U.S. experts see main challenges in China and Russia
U.S. lawmakers and foreign policy experts have weighed in on the biggest threats facing the United States, focusing on China, Russia, Iran and climate change.
Photo: Global Look Press
Russia, China, cybersecurity, nuclear proliferation and climate change have been flagged by US experts as a threat to the United States, according to Fox News.
Republican Senator Joni Ernst of Iowa noted that despite short-term threats such as Russia's military operation in Ukraine, the long-term threat for the US is China.
“With technology, the militarization of other areas, port activities, the Belt and Road Initiative… there are so many things that China will do to move around the world smoothly, and this is, I would say, the biggest threat standing right now.” before the United States,” Senator Ernst told Fox News Digital at the Aspen Security Forum last week.
The China Belt and Road Initiative is the country's infrastructure program designed to connect China with more than 100 countries around the world through rail, shipping and energy projects, explains Fox News.
Senator Mark Warner, Member of Virginia, echoed Joni Ernst's view that Russia is an immediate threat and China's rise a long-term problem, calling competition with Beijing in technology “the competition of this century.”
Michelle Flournoy, former Under Secretary of Defense for Policy, told Fox News Digital that the biggest threat facing the United States is “the risk that authoritarian powers like Russia and China actually use force to change international borders, to impose our will on other countries, as well as to threaten the rules that have protected our way of life for decades.”
Former US Democratic Representative from California Jane Harman noted that what is happening inside the US also poses a threat to the country.
“This toxic partiality, the lack of civility, the inability to even try to understand where the other person is coming from, then weapons are added to this, and we are clearly in an explosive situation,” she told Fox News Digital. “So that's one huge threat.”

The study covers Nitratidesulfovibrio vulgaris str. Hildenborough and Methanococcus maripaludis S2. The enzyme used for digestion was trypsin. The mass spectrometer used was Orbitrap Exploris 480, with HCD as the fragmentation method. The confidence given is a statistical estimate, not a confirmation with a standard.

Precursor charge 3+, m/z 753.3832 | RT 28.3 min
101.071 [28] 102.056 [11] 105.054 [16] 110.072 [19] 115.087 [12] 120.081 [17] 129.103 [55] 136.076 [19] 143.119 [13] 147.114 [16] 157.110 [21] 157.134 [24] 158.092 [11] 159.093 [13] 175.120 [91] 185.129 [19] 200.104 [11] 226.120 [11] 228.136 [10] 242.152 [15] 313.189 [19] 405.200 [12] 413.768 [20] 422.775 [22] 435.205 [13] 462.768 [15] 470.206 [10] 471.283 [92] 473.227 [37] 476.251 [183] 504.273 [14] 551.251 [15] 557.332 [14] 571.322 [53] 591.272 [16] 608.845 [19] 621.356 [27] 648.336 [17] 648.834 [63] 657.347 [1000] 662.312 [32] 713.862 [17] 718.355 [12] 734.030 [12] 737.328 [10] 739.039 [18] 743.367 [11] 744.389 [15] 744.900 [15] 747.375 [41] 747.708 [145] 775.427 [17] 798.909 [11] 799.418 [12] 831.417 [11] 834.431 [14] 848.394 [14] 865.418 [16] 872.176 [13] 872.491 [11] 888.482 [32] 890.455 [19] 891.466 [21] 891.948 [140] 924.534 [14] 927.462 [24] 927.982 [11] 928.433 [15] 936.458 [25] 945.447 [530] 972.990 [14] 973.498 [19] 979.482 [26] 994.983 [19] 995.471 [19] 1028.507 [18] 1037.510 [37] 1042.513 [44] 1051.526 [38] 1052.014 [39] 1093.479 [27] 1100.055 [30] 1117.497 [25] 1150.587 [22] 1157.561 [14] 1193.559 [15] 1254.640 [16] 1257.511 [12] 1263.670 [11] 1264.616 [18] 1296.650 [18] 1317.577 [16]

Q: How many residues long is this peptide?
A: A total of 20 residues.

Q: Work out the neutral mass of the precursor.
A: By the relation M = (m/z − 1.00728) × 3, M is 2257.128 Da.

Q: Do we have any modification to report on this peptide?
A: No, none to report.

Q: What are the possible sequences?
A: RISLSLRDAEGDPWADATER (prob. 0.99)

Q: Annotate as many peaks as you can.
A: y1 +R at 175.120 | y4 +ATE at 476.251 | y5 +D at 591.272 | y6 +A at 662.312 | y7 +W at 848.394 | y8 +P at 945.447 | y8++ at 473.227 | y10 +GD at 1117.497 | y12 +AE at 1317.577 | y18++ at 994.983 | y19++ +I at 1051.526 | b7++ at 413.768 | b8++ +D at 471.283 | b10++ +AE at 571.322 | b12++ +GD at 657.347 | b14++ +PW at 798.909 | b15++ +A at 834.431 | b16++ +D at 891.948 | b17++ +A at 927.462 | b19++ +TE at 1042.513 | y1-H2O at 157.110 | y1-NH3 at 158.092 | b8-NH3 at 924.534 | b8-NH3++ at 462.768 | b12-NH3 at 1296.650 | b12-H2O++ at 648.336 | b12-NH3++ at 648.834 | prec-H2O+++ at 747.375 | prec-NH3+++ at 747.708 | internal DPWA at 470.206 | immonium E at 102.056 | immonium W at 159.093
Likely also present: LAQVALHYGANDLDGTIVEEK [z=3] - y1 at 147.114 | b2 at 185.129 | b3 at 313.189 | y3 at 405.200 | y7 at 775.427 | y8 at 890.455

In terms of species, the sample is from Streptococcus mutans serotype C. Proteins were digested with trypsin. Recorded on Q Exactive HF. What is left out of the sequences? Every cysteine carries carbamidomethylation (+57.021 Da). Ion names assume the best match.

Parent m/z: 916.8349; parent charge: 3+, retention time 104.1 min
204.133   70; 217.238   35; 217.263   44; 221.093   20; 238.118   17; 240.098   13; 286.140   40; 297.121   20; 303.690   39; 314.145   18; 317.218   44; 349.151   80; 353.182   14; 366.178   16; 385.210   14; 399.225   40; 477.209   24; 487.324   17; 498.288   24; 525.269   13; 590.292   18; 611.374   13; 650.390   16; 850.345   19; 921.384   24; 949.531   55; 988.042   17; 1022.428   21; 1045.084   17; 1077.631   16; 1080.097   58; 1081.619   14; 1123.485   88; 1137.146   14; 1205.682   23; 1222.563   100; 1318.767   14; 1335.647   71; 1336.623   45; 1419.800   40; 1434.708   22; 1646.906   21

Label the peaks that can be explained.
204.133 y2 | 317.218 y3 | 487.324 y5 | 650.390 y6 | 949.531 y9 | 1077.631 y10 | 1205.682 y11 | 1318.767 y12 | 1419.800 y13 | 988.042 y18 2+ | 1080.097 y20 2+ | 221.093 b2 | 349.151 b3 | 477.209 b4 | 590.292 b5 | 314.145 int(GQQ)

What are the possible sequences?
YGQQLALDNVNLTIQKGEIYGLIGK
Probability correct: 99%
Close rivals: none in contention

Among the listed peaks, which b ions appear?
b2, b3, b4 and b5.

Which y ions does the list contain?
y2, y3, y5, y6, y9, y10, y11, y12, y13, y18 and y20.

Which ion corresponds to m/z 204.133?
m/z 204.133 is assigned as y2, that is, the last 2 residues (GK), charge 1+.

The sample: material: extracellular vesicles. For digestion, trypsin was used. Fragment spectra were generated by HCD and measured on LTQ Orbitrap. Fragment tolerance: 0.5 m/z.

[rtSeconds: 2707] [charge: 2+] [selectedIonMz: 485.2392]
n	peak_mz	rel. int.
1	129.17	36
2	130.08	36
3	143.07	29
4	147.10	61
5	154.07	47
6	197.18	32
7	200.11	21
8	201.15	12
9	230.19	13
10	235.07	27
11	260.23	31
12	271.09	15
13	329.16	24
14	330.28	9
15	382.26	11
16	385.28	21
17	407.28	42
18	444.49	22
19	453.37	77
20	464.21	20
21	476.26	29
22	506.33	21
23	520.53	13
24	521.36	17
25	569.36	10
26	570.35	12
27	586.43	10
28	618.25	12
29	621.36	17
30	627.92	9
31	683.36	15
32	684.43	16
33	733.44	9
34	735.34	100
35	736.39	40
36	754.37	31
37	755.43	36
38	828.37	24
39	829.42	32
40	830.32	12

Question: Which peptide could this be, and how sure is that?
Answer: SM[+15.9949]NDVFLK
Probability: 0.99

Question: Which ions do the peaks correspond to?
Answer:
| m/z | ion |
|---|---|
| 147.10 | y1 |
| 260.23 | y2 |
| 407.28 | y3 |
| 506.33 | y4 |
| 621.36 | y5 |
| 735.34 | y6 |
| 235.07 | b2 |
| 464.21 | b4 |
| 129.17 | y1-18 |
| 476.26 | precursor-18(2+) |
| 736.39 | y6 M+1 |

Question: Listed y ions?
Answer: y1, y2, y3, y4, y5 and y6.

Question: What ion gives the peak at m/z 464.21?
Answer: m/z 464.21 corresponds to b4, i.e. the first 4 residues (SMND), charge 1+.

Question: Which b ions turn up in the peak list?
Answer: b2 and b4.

Jane Harman also believes that a major threat is that the post-Cold War United States “failed to . . . articulate a strategy for US global leadership in the future.”
Joseph Nye, former Assistant Secretary of Defense for International Security Affairs, argues that what is happening in both Asia and Ukraine is an urgent threat facing the country.
And while China and Russia top the list of the greatest threats to the United States, there were other challenges that lawmakers and national security experts said had been overlooked.
Joni Ernst argues that the United States should pay more attention to Iran, saying that the country is becoming a growing threat “not only to the United States, but also to our partners in the Middle East.”
According to Michel Flournoy , climate change is a “very real threat”, in addition there is the threat of future pandemics, and the United States must “do more to learn from COVID to try to be in a better position to try to prevent the next pandemics.”
Flohrnoy also mentioned “multi-year risks such as terrorism and nuclear proliferation” that the United States should keep a close eye on.
Jane Harman pointed out that Biden's foreign policy is still focused on Europe and Asia, but China and Russia are “playing the game” in Africa and South America, and the US should not lose sight of them.
As evidence of this, Harman mentioned the UN General Assembly resolution condemning Russia's special operation in Ukraine, in which 35 countries abstained from voting. “Representatives from the Middle East, Africa and Latin America abstained,” she said. “We better understand that in a multipolar world… we absolutely need the support of African and Latin American countries, and, unfortunately, they are still not at the top of our agenda.”
Among countries that abstained from voting on the resolution were China, Cuba and Nicaragua. Five countries voted against a resolution condemning the actions of the Russian Federation in Ukraine, according to Fox News.
Harman also mentioned the threat of nuclear proliferation by countries such as Iran and Saudi Arabia and the lack of international norms regarding cyberspace. “How scared do you want to be?” she asks.
Joseph Nye echoed Michelle Flournoy's view that climate change is a long-term threat but not in the public eye. “When you poll people and ask them how problematic climate is…it sort of ranks 17th,” he said.
Nye also added that cyberspace and outer space will become increasingly important. “There are many things that are not on the front page, but they are very important,” said the expert.
Joni Ernst urged the United States to pay more attention to South and Central America, saying that if we do not “its own backyard”, it will be “free for everyone between the Russians and the Chinese.”
Former Defense Secretary Mark Esper noted that the country “can't do much” and it's important to prioritize. “For me, it would be China number one and Russia number two,” he said, adding that the problems “that arise here in the country” are not talked about enough.
“We have an extreme political bias on both sides, which causes dysfunction in Washington, D.C.,” the ex-Pentagon chief added. “Our government just needs to act more effectively, more effectively if we are going to deal with the threats and challenges that we face in this century.”